6. Your Grace may probably discover something more in.

* The duke had lately lost a son by death.

telligible in the negative part of this illustrious character. The man I have described, would nerer prostitute his dignity in parliament by an indecent violence either in opposing or defending a minister. He would not at one moment rancorously persecute, at another basely cringe to the favorite of his sove. reign. After outraging the royal dignity with peremptory conditions, little short of menace and hostility, he would never descend to the humility of soliciting an interview with the favorite, and of offering to recover, at any price, the honor of his friendship. Though deceived, perhaps, in his youth, he would not, through the course of a long life, have invariably chosen his friends from among the most profligate of mankind.

7. His own honor would have forbidden him from mixing his private pleasures or conversation with jockeys, gamesters, blasphemers, gladiators, or buffoons. He would then have never felt, much less would he have submitted to the humiliating, dishonest necessity of engaging in the interest and intrigues of his dependents, of supplying their vices, or relieving their beggary, at the expense of his country. He would not have betrayed such ignorance, or such contempt of the constitution, as openly to avow, in a court of justice, the purchase and sale of a borough. He would not have thought it consistent with his rank in the state, or even with his personal importance, to be the little tyrant of a little corporation.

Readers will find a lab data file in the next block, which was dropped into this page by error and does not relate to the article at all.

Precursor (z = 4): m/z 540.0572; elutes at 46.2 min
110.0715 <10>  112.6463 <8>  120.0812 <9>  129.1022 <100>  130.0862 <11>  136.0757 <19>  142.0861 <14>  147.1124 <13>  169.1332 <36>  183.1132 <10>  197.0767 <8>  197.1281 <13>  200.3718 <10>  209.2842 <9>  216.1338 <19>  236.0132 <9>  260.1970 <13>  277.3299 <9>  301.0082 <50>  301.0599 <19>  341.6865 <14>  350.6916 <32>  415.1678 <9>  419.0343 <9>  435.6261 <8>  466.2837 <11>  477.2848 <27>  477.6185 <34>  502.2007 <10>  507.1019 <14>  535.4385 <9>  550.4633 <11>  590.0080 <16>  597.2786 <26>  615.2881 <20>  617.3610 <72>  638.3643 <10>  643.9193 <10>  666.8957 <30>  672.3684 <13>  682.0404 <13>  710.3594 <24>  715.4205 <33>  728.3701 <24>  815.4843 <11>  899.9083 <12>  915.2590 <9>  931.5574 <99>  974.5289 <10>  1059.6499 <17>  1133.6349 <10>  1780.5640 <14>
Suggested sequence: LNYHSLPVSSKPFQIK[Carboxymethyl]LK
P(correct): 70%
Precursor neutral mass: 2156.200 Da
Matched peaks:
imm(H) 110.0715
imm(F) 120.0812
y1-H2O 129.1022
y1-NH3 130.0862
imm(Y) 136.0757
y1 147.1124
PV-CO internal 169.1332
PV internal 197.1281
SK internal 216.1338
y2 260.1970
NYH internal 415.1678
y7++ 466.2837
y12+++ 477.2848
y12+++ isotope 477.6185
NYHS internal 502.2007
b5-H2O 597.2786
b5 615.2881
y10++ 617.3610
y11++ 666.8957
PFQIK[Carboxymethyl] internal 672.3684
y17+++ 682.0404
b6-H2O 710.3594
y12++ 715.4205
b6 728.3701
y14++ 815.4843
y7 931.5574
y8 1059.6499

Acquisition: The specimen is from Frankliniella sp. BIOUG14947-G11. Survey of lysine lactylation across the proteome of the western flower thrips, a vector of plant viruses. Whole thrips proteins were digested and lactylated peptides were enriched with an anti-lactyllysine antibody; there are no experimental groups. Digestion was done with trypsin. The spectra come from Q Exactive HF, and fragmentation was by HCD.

8. He would never have been insulted with virtues which he had labored to extinguish, nor suffered the disgrace of a mortifying defeat, which has made him ridiculous and contemptible, even to the few by whom he was not detested. I reverence the afflictions of a good man,-his sorrows are sacred. But how can we take part in the distresses of a man whom ve can neither love nor esteem; or feel for a calamity of which he himself is insensible? Where was the father's heart, when he could look for, or find an immediate consolation for the loss of an only son, in consultations and bargains for a place at court, and even in the misery of balloting at the India House !


JOSIAH GILBERT HOLLAND, who, a few years since, acquired, by the public cation of a book entitled Timothy Titcomb's Letters to Young People, a conspicuous place among writers of wide and well-deserved popularity, was born in Belchertown, Massachusetts, in July, 1819. His studies, in preparation for college, were pursued with such assiduity as to impair his health, and, on that account, were discontinued before he was ready to enter.

Some time after this, however, he commenced the study of medicine, and, in 1845, received the degree of M.D. at the Berkshire Medical College, in Pittsfield, Massachusetts. He then went to Springfield, and there entered upon the practice of his profession. Not long after this he was married.

The proceeds of his practice, after a trial of two years, proving inadequate to his support, he left Springfield to take charge of a private school in Richmond, Virginia. Here he remained but a short time, having received the appointment of Superintendent of Public Instruction in Vicksburg, Mississippi.

While discharging the duties of this latter office, he wrote often and well for the press; and his ability, in this way, soon secured him an offer of the editorship of the Springfield Republican. This he accepted, and still holds.

Besides the Letters to Young People, which first made him known, he has written a number of works, from the last of which-Lessons in Life we have taken the paragraphs which constitute the following Exercise.